The Technological Fundamentalism Boomerang

Robert Jensen describes the dark side of the faith that technology can continue to solve all our problems. Excerpts below.

Link: Technological Fundamentalism In Media And Culture By Robert Jensen.

An honest assessment of the culture’s technological fundamentalism makes it clear why Wes Jackson’s call for an “ignorance-based worldview” is so important. Jackson, a plant geneticist who left conventional academic life to co-found The Land Institute [http://www.landinstitute.org/pages/SmithsonianMag-WJackson.pdf] to pursue projects about sustainable agriculture and sustainable culture, suggests that we would be wise to recognize what we don’t know. His point is that whatever the advanced state of our technical and scientific prowess, we are — and always will be — far more ignorant than knowledgeable, and therefore it would be sensible for us to adopt an ignorance-based worldview that could help us work effectively within our limits. Acknowledging our basic ignorance does not mean we should revel in the ways humans can act stupidly, but rather should spur us to recognize that we have an obligation to act intelligently on the basis not only of what we know but what we don’t know.

If we were to step back and confront honestly the technologies we have unleashed — out of that hubris, believing our knowledge is adequate to control the consequences of our science and technology — I doubt any of us would ever get a good night’s sleep. We humans have been overdriving our intellectual headlights for thousands of years, most dramatically in the 20th century when we ventured with reckless abandon into two places where we had no business going — the atom and the cell.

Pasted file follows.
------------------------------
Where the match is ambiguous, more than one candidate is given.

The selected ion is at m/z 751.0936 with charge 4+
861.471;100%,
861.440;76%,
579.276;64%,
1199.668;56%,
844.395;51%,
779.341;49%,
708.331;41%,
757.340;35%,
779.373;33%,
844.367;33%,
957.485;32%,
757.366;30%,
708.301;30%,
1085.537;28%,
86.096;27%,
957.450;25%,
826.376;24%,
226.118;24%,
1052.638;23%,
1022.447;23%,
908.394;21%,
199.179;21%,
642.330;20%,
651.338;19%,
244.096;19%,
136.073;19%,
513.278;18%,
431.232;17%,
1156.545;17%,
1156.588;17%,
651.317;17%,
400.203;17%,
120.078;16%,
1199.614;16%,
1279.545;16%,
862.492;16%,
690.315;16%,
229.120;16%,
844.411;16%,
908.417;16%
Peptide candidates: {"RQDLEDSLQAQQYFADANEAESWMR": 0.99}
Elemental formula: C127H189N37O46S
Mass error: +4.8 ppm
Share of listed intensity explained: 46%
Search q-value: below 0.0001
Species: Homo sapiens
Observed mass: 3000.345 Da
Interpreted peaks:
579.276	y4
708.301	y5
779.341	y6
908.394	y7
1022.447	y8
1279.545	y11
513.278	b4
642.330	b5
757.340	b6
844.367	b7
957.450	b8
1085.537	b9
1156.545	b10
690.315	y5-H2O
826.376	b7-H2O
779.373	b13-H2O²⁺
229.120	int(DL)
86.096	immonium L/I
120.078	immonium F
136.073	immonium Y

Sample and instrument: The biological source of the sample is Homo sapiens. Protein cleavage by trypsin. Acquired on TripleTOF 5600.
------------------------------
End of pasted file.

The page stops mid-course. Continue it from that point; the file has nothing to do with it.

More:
On the former: The deeper we break into the energy package, the greater the risks we take. Building fires with sticks gathered from around the camp is relatively easy to manage, but breaking into increasingly earlier material of the universe — such as fossil fuels and heavy metal uranium — is quite a different project, more complex and far beyond our capacity to control. Likewise, manipulating plants through traditional selective breeding is local and manageable, whereas breaking into the workings of the gene — the foundational material of life — takes us to places we have no way to understand.

These technological endeavours suggest that the Genesis story was prescient; our taste of the fruit of the tree of knowledge of good and evil appears to have been ill-advised, given where it has led us. We live now in the uncomfortable position of realizing we have moved too far and too fast, outstripping our capacity to manage safely the world we have created. The answer is not some naïve return to a romanticized past, but a recognition of what we have created and a systematic evaluation of how to step back from our most dangerous missteps.

Letter from T. Boone Pickens to WSJ

Here’s a letter published in the Wall Street Journal from T. Boone Pickens. He is responding to a letter criticizing his plan from Mr. Jenkins.

Link: Letters – WSJ.com.

This Is My Plan for American Energy, What’s Yours?